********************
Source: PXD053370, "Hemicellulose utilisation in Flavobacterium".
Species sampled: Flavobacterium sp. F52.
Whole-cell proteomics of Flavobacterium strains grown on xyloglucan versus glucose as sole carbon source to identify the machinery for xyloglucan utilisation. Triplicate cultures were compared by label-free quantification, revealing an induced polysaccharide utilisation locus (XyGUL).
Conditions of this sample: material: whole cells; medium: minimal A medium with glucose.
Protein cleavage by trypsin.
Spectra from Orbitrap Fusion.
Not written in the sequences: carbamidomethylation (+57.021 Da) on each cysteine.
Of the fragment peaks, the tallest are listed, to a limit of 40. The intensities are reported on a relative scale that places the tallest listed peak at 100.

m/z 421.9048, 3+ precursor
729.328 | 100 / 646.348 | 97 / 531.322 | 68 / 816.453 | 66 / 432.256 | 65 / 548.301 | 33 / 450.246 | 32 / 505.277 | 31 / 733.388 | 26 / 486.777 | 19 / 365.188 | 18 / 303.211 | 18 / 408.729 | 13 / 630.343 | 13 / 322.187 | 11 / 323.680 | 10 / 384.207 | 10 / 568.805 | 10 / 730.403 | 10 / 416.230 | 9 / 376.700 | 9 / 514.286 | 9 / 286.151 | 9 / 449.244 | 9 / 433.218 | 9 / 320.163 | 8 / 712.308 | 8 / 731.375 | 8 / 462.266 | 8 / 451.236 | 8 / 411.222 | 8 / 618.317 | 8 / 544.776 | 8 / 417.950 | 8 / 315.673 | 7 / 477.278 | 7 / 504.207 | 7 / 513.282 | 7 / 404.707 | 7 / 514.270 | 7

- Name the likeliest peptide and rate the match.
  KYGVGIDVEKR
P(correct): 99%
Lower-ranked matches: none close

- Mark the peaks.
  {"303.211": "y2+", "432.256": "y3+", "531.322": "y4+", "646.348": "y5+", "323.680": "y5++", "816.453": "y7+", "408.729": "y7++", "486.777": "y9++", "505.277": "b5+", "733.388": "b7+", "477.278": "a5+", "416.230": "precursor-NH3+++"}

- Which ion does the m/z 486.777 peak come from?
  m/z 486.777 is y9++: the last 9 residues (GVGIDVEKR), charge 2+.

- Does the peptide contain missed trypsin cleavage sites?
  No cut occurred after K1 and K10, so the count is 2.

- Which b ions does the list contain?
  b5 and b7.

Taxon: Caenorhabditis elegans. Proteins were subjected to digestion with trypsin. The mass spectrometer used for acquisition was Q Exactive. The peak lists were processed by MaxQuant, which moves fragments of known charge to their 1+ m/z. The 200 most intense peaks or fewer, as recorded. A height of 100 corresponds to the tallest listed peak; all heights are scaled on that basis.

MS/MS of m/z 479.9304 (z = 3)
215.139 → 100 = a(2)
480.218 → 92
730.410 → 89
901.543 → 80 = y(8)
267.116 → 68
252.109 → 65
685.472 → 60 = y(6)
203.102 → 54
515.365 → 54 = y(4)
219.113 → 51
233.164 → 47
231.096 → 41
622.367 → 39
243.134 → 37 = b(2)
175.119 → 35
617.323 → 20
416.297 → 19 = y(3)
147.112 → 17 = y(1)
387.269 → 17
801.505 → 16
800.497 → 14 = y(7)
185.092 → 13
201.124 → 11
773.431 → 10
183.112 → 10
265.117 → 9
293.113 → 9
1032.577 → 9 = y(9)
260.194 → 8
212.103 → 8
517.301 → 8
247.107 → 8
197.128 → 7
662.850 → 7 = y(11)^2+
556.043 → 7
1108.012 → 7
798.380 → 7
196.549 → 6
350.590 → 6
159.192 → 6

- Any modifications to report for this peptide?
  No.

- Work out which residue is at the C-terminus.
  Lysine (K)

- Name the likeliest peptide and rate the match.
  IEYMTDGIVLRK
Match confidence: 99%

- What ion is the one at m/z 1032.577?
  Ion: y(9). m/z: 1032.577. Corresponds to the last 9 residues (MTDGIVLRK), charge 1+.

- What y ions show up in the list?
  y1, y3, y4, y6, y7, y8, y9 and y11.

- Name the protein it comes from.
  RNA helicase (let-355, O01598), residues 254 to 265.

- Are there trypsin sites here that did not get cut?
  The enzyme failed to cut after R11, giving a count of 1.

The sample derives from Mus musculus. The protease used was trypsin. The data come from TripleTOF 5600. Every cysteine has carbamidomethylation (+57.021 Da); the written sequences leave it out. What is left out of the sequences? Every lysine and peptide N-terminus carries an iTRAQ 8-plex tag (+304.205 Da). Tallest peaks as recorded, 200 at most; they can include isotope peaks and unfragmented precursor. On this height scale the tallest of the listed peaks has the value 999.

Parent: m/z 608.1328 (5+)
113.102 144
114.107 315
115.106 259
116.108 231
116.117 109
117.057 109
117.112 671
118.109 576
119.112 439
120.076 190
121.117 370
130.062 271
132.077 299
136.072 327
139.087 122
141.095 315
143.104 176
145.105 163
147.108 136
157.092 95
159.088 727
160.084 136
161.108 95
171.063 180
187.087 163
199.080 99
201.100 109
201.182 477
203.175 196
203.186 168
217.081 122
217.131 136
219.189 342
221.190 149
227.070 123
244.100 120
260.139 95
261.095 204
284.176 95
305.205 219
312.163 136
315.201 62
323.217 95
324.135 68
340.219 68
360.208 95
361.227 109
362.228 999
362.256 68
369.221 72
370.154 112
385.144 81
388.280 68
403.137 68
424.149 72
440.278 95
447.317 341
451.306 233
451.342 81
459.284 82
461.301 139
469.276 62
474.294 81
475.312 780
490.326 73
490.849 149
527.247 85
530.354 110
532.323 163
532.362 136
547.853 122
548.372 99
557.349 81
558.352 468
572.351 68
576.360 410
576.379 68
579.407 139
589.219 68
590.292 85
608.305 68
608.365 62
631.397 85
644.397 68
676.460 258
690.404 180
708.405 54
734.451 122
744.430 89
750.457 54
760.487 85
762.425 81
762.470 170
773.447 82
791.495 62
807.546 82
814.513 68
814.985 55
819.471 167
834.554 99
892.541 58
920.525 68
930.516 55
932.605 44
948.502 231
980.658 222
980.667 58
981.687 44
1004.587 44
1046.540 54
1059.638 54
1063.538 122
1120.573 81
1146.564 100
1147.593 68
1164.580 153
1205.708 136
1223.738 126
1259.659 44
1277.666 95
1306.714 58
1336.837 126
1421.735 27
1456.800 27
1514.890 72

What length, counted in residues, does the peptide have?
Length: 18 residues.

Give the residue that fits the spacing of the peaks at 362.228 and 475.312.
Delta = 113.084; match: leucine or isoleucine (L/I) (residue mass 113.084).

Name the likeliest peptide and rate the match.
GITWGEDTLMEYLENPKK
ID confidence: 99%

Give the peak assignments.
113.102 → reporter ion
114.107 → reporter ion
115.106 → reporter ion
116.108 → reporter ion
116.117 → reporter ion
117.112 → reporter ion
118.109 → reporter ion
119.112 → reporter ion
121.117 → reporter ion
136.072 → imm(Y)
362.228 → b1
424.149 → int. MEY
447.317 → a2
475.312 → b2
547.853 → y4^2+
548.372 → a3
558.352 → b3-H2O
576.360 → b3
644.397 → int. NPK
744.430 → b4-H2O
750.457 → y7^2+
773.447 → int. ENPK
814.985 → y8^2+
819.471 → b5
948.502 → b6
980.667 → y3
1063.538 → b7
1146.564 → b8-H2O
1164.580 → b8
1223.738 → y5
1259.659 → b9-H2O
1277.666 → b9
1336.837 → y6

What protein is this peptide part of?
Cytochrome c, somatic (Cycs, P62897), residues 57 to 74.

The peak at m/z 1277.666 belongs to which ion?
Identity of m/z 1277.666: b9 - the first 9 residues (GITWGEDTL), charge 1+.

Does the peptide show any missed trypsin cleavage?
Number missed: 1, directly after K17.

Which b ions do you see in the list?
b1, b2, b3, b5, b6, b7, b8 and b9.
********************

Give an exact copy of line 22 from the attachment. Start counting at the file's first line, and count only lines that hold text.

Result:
  b5 and b7.